Posted by: Randall Niles | May 14, 2010

Symbiosis — Theory of Co-Evolution

Today, I received the following email…

I am a high school science teacher. I just saw one of your videos on You Tube about Interdependence and Symbiosis and I found at the end that you questioned the possibility of co-evolution and interdependence. My question to you is, “Do you have an answer?” Other than saying “God”, do you have any way to explain the existence of those interdependent relationships? The school that I work at has a strong religious population, but you can maybe imagine my situation. I, being a science teacher, am a man of science – of explanations. My fear is that you ask questions, but never offer any answers. I understand that science does not yet have an answer to every question, but what answer do you offer based in any form of evidence? Please help me out so I can try and reconcile with my students.

As we remember from high school science class, symbiosis describes the mutual relationship between certain types of organic life. Remarkably, many of these interdependent relationships are totally required for survival, right from the start.

For instance, coral reef ecosystems require “mutualism” of various organisms and algae to survive and grow. Land ecosystems require plants converting carbon from the air, and fungi extracting minerals from the ground. Herbivores need micro-organisms in their digestive tract to convert plant matter to energy, and many flowering plants require unique insects to pollinate and reproduce. If you have a moment, please watch the VIDEO for more.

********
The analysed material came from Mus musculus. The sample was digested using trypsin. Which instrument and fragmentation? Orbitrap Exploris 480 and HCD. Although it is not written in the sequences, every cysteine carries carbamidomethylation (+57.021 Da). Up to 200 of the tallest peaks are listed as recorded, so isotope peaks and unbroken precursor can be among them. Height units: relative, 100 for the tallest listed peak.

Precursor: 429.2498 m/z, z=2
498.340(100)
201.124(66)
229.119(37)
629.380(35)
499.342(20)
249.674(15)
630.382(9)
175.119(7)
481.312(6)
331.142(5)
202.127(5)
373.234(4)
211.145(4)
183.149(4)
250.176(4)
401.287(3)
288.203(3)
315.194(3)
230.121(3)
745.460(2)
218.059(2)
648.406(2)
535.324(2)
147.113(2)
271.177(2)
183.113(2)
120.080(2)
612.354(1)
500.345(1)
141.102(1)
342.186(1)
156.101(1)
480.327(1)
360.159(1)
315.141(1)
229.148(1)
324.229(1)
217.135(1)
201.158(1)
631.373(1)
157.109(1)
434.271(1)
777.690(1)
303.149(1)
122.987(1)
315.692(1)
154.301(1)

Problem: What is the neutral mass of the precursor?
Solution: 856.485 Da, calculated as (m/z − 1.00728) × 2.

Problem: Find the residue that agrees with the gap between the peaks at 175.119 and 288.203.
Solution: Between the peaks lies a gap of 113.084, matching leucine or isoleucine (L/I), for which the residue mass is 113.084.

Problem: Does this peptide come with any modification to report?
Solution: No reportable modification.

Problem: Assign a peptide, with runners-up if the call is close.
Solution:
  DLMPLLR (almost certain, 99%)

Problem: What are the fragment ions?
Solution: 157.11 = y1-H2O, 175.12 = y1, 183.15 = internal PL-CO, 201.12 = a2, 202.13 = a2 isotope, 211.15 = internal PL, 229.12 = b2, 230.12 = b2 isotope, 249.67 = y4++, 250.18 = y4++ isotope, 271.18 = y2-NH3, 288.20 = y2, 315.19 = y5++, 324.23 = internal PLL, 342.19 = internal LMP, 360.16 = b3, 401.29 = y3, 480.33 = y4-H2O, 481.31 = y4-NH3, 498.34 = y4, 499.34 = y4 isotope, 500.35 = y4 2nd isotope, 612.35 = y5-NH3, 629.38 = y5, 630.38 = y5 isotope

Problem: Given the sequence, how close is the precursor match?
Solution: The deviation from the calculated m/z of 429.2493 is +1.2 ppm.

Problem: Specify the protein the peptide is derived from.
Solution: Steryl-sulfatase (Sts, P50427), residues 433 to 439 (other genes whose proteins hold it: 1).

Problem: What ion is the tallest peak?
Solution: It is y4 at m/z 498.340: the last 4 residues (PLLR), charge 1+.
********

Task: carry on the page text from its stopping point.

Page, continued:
Anyway, you get the point… Our planet is finely-tuned with a wide variety of necessary, symbiotic relationships. Without them, many interdependent organisms cease to exist.

The theory of “co-evolution” is the naturalistic attempt to address the myriad of plant, animal, fungi, and micro-organism relationships that are totally interdependent and required for mutual survival. In a nutshell, co-evolution declares that the countless “miracles” of Darwinian evolution didn’t just happen one at a time, in a distinct tree of changing species, but at least two at a time, side-by-side, at the exact same moment in genetic history.

Of course, I probably end the video with some sort of perplexing and open-ended, “Now that’s something to Think About.”

So, responding to the email above…

Indeed, science is science, and the scientific method is the scientific method. However, when we contemplate “the necessary historic process of co-evolution,” at best, we’re using “forensic science.” Since we can’t reproduce the naturalistic process of co-evolution in a laboratory, we gather the evidence and pose rational/logical theories. If the evidence brings us to “highly improbable,” “almost miraculous,” “nearly impossible,” “unknown for now,” etc., then I think it’s responsible to pose the “Think About” questions, even if open-ended…  If “design,” “mind,” “plan,” “crazy absurdity,” etc. are part of the string of possible answers, so be it. I don’t think asking a philosophical question jeopardizes good science in our classrooms. Actually, I think it’s our duty to students to spark questions without scientific answers.

Just Thinking,

Randall Niles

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